I have decided to step into the fire this week.
I have never considered myself to be a feminist. This is not to say that I don’t believe in equal rights for women. I do. But I have never actively promoted or fought for these rights. Maybe I have been riding on the coat tails of those women whose fight have made my life easier.
When I started working in my twenties, I witnessed and I was affected by gender discrimination and chauvinism at work. I had male colleagues who earned more than me but we had the same job and qualifications. I was often chided at work for being outspoken or for standing up for myself. I even worked with a man from senior management who avoided making eye contact with any female staff member who disagreed with him.
When I returned to school to study political science, I knew that I may be confronted with professors and scholars who had old ways of thinking and old ways of viewing the world, and that this may affect my ability to do my work and develop my career.
I was taken aback when I came face to face with chauvinism at Glendon from fellow male students.
I am going to narrate to you the events of the past two weeks. I have changed everyone’s name to protect the privacy of individuals.
I am involved with (2) clubs at Glendon and I am also on the Symposium Team this year. The symposium identifies scholars and sponsors their travel and accommodation to Toronto so that they can present a talk at Glendon for an annual academic conference organized by students of the international studies program. A couple of weeks ago I was approached by a John D of Club X to help bring a speaker to Glendon. By help I mean financial help. John D did not ask if I would consider bringing this speaker, rather he told me to confirm if I had the funds to pay for his travel and accommodation expenses. I wasn’t provided this speaker’s name or institution, but simply given a brief description of who he is. When I asked John D for the name of the speaker, I was told that the scholar’s privacy needed to be protected and that I was provided enough information to make a decision. Seriously? In light of the conservative government’s ongoing expense scandal, and as students of politics, secrecy is not appropriate in matters that concern money. I was turned off by the fact that John D thought that this was an appropriate way to ask for money from another organization.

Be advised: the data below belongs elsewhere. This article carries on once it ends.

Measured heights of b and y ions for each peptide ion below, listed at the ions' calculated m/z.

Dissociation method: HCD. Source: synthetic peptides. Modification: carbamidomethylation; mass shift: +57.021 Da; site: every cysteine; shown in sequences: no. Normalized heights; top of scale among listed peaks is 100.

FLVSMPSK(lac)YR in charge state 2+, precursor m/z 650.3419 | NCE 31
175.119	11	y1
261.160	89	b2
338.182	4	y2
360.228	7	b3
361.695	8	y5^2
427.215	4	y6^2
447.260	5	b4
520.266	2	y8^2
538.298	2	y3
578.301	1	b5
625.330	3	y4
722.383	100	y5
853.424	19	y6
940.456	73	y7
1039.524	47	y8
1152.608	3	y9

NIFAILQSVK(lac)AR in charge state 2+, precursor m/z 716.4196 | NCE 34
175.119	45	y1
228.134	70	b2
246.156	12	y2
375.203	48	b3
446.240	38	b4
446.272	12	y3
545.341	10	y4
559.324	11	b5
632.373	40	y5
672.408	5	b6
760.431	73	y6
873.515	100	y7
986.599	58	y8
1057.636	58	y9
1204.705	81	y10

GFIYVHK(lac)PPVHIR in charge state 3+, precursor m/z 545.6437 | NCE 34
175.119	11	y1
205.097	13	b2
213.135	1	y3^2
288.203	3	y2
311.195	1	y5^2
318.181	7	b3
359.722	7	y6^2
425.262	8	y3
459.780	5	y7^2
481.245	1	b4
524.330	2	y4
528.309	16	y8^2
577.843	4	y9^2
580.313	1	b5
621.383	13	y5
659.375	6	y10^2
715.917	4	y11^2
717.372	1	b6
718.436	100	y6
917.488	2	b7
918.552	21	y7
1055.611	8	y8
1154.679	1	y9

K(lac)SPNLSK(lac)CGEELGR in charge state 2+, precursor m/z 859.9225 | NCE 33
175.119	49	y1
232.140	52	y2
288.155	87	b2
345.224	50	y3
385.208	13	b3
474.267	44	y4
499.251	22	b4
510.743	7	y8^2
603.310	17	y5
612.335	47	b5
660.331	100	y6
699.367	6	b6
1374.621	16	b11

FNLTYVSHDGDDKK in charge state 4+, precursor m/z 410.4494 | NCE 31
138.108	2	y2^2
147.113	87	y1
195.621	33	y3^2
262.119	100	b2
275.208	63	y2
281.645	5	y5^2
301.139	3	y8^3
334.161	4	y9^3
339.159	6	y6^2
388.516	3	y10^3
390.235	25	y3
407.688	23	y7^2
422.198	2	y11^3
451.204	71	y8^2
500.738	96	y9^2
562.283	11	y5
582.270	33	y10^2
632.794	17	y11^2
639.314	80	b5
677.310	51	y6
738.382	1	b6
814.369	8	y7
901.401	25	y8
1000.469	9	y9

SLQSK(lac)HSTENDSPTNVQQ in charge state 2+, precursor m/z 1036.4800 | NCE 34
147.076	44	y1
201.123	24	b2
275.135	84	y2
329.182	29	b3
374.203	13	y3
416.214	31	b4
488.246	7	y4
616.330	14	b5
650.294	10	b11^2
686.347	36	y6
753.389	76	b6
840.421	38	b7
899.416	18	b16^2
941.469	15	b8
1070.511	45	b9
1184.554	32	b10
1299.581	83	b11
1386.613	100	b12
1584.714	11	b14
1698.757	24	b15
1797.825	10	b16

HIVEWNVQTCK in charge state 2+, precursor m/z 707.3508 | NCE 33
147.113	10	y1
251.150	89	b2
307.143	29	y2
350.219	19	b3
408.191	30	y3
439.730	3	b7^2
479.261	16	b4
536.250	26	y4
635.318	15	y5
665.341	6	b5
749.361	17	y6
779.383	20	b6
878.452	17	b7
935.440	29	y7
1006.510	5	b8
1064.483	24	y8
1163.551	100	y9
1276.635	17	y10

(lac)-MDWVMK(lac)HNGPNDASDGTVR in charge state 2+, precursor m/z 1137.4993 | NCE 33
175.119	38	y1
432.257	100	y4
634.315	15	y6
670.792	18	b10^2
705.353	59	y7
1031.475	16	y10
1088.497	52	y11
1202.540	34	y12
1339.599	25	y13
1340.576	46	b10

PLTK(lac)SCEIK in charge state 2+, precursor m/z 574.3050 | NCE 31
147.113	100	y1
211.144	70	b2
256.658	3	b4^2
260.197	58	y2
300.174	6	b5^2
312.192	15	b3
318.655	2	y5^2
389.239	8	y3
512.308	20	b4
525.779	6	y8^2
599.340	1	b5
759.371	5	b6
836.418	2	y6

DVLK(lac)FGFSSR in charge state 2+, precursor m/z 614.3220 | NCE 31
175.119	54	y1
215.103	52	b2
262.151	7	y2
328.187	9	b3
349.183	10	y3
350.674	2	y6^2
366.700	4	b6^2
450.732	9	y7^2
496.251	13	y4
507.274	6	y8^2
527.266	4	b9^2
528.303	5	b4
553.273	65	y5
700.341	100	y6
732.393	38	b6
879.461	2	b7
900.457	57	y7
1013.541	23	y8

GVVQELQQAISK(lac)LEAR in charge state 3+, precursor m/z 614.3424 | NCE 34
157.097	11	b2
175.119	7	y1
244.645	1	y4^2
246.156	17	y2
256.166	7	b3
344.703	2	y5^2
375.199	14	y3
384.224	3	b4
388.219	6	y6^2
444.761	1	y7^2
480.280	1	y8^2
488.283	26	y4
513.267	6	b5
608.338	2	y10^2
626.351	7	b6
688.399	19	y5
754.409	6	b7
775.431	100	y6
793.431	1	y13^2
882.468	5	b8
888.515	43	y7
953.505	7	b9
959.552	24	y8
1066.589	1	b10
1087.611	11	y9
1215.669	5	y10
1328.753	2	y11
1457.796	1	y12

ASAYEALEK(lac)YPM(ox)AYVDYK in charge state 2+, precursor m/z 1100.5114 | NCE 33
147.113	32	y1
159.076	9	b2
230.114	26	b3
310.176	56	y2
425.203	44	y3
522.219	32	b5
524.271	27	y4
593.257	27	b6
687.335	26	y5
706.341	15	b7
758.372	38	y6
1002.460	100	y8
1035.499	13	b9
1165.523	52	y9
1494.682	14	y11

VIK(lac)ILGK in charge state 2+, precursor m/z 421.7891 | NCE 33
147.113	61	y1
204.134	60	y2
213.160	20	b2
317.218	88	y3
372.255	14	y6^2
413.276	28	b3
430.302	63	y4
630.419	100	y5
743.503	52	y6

John D said that he would speak to the scholar on my behalf and gauge his interest in participating in our Symposium, but first I needed to confirm if the symposium team had sufficient funds.I told John D that I would not consider any scholar without knowing their name and institution. It is my job to vet scholars and determine if they are appropriate for the symposium. Then, without permission, and in disregard for the privacy of the symposium team, John D took it upon himself to speak to the scholar about participating in the symposium and to get advice about speakers for the symposium. He then shared the scholar’s advice to the symposium team. He has not seen our planned program, he never asked us what we wanted, and I think he didn’t care; he had his own agenda that he was trying to achieve.
What puzzles me is that I think John D considers himself to be a voice for transparency, and democratic principles. But his approach in trying to work with us did not embody any of these qualities.
As a woman, I felt that John D’s approach (telling instead of asking, speaking on my behalf without consent, proceeding on the premise that he is the authority and I am naive) was chauvinistic.
I am open to students collaborating with one another and working together on different projects. I collaborate with many different clubs with the Glendon Mature Student Organization. Believe it or not, I am open to collaborating with John D. But there needs to be mutual respect between collaborators, not an air of entitlement or that “I know best”.